MPLS is great for prioritizing traffic, but normally MPLS based networks are more WAN connection that appear to be private site to site connections.  Not a normal Internet type connection, which it appears you have.

You would also have to be able to identify the traffic: print from interactive.  IIRC when you print via term serv, the traffic is sent from the term server to the term client and then forwarded to the printer.  In that case the print traffic looks just like the interactive traffic and MPLS (or any other type of QOS setup) can't tell the difference between the interactive and print traffic.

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giltjr earned 100 total points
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First thing you need to do is identify what traffic is flowing over the Internet link.  The two biggest and broadest categories you need to look at first is work related traffic and non-work related traffic.

If you find you have a lot of non-work related traffic, then you need to see what actions you can (are allowed to do by company policy)  take to reduce it.  Installing a caching proxy server, implementing bandwidth limiting devices/software/policies to limit the amount of bandwidth non-work related traffic takes.

Then for the work related.  How much of it is between the two sites and how much of it is NOT term serv traffic?  For non-term serv traffic you might be able to look at "WAN acceleration" devices.  For the most part these are really just compression boxes, they actually do more, but this is their basic function.  For non-term serv traffic they can reduce the volume of traffic by anywhere from 20-90% depending on the type of traffic you have.  But most WAN acceleration devices don't buy you much of the majority of your traffic is term serv traffic.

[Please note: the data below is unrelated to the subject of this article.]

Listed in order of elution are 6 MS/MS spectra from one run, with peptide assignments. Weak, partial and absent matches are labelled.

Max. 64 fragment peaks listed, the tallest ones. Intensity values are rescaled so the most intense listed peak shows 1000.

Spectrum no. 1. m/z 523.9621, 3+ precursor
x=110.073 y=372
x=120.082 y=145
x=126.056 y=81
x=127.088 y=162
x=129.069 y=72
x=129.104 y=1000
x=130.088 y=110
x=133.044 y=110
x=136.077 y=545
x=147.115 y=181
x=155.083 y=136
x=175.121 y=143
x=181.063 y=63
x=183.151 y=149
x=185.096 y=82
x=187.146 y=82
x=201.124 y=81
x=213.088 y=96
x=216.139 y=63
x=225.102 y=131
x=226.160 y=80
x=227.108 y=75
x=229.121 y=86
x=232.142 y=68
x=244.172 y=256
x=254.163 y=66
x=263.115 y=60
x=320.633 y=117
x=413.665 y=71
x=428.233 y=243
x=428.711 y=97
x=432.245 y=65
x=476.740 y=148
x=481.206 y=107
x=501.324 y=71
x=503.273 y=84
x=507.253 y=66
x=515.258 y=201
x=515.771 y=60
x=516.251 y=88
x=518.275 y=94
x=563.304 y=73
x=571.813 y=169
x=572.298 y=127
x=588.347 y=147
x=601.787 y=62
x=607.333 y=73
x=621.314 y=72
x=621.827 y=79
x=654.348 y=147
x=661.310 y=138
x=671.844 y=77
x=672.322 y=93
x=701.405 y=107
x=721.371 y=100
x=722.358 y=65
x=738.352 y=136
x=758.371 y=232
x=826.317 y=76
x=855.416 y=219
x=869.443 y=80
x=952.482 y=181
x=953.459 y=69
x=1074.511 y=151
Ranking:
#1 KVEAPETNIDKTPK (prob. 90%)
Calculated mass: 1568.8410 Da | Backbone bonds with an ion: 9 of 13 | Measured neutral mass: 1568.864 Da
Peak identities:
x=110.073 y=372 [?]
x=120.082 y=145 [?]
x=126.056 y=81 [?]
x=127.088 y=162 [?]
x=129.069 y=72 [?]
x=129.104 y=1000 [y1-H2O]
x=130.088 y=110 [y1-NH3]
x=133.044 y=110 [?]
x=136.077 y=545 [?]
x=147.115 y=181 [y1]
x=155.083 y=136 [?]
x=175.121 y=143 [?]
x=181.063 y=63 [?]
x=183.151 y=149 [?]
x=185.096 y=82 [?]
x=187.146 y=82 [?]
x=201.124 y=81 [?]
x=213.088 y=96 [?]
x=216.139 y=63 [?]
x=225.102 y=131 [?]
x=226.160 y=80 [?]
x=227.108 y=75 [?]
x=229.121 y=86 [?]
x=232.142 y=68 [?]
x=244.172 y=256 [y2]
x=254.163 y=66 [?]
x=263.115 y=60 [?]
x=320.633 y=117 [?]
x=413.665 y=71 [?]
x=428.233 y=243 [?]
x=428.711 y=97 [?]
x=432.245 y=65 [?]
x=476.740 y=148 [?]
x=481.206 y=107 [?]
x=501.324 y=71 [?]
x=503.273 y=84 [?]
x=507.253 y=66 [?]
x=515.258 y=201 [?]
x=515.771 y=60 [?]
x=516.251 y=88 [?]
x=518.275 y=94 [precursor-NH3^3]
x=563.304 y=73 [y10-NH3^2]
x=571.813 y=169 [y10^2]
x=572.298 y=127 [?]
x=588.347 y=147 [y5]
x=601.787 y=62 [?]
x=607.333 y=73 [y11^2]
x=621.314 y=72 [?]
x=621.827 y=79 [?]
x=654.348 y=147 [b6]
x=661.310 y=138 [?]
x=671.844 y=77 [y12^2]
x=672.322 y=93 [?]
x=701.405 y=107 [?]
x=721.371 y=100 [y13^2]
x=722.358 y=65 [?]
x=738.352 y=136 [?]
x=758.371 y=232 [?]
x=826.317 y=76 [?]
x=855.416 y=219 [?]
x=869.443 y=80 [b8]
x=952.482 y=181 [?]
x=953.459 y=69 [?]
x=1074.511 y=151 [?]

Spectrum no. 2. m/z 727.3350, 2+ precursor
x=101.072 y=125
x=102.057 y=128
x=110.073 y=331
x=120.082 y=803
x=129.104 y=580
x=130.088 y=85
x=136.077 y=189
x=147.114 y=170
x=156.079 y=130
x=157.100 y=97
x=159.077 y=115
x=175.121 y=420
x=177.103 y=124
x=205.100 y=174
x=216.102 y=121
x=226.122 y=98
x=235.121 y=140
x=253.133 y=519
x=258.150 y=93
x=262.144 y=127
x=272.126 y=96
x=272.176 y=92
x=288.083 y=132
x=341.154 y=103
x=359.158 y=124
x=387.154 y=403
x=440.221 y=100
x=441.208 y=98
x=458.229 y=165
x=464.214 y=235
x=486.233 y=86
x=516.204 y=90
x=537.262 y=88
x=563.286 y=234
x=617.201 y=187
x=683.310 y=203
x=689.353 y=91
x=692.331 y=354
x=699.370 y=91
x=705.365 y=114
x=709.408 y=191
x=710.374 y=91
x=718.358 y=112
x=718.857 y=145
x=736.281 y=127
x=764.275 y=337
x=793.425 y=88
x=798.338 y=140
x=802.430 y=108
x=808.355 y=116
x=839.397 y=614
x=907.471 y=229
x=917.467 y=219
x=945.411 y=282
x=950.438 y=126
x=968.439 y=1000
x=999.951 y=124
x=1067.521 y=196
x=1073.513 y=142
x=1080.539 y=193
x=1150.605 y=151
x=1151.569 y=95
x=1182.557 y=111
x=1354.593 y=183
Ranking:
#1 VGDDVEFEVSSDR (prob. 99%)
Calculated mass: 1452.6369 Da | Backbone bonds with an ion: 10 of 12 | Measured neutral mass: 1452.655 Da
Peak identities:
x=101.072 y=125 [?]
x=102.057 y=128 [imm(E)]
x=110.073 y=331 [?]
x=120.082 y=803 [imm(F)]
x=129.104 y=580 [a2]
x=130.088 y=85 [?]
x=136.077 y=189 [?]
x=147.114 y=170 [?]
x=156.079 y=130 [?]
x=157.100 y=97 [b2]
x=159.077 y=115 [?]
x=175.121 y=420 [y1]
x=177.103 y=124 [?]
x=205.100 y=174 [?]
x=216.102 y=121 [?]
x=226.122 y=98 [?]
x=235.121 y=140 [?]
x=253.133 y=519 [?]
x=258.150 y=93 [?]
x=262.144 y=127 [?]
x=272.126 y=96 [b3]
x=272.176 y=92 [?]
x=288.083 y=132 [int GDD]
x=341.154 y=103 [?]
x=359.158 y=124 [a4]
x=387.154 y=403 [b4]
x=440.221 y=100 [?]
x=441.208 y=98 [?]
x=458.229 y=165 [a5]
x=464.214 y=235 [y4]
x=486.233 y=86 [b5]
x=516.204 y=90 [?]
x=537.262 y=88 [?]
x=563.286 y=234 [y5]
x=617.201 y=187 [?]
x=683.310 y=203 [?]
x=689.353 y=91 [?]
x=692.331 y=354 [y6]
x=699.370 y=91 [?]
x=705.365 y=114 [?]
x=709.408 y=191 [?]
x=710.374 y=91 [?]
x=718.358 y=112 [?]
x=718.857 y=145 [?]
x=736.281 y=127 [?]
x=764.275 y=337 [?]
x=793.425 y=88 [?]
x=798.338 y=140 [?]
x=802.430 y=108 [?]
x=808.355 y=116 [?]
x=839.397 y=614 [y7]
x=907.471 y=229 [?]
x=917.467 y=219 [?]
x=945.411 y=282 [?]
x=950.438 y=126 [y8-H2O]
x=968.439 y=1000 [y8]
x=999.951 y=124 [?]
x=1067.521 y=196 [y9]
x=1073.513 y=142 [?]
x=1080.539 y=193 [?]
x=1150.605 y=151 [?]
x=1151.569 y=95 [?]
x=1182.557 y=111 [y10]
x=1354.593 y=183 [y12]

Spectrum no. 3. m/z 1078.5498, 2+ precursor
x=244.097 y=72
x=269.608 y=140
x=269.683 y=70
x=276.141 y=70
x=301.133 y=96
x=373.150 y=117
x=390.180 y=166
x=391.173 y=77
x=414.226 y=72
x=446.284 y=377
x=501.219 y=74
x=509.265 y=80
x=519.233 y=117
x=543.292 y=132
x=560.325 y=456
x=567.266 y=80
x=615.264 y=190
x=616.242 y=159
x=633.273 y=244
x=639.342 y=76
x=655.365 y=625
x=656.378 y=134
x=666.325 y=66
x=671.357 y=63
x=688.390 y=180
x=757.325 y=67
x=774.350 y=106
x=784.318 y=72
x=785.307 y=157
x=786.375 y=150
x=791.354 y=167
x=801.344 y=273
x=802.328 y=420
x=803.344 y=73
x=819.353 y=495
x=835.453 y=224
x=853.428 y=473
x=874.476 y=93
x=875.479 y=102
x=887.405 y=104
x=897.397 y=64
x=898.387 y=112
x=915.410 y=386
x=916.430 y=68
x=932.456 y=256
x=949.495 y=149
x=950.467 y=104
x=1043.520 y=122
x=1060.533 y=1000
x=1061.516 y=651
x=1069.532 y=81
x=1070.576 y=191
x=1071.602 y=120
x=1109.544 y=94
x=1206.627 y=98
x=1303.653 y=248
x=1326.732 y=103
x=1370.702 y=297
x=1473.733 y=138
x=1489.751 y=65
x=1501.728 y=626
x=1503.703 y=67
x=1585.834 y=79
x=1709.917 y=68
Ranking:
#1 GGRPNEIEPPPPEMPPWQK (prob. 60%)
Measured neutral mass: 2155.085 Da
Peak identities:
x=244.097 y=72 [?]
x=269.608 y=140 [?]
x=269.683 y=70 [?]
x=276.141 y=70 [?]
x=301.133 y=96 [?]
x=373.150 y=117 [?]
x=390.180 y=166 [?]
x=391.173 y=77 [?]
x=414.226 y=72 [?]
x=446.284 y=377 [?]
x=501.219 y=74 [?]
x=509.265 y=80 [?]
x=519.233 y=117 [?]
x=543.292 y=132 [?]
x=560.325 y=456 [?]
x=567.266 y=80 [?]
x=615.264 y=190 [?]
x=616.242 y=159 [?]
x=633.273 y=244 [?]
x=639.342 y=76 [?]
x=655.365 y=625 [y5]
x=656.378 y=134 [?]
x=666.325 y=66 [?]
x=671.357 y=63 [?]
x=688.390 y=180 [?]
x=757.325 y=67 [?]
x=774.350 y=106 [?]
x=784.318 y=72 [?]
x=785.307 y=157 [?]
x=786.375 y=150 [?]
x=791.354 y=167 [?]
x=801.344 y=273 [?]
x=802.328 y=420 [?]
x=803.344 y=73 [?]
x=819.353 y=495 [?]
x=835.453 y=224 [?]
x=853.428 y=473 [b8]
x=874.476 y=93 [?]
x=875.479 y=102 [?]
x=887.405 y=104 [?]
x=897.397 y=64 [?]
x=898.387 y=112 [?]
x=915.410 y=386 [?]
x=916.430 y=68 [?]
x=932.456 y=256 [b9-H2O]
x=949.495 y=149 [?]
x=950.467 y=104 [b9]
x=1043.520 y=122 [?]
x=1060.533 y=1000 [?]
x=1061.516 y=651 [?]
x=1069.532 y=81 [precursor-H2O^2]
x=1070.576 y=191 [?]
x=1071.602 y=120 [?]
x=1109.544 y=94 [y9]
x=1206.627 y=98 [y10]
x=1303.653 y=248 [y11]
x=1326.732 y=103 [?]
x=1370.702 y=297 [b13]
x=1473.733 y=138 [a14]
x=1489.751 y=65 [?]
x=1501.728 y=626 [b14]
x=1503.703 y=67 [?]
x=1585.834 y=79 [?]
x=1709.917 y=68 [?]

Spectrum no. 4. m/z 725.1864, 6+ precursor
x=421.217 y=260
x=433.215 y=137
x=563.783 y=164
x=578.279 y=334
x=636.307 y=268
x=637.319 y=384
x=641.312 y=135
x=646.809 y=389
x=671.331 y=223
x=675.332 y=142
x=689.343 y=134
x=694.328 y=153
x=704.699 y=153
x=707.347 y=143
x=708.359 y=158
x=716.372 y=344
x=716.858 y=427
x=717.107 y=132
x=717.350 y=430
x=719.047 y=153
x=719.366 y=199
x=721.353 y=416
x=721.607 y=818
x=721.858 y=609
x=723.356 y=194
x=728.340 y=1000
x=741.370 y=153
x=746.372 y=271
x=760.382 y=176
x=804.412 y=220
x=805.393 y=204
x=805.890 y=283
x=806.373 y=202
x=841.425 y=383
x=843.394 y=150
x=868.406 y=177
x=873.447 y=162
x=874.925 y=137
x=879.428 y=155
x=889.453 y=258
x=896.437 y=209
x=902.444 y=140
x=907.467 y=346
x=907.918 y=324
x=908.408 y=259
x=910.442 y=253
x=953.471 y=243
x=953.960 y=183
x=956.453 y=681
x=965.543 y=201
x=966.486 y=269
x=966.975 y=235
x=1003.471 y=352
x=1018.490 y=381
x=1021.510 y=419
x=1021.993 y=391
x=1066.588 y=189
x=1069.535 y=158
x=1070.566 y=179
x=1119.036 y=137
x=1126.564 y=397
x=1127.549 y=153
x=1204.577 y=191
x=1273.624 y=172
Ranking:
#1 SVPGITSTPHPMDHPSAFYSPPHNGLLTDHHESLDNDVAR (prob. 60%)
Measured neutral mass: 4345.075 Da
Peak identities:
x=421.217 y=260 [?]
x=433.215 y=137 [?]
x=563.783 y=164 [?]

After that you need to look at other things such as increasing bandwidth.  However, it could be less expensive to setup a term serv in the romote office, depending on the sizing requirements to support that office.

The other problem you may find you have is the fact you have ADSL.  Asymmetrical links introduce  more performance issues as link utilziation increases when compared to symmetrical links.  In a term serv session the volume of traffic is normally the same in both directions, so you perfomance is going to be limited by the slowest link, in your case the 384 Kbps upstream speed on the remote side.  Once that gets saturated, you will start seeing slow downs.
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by:JP_TechGroup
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Thank you guys! Looks like I have some research to do!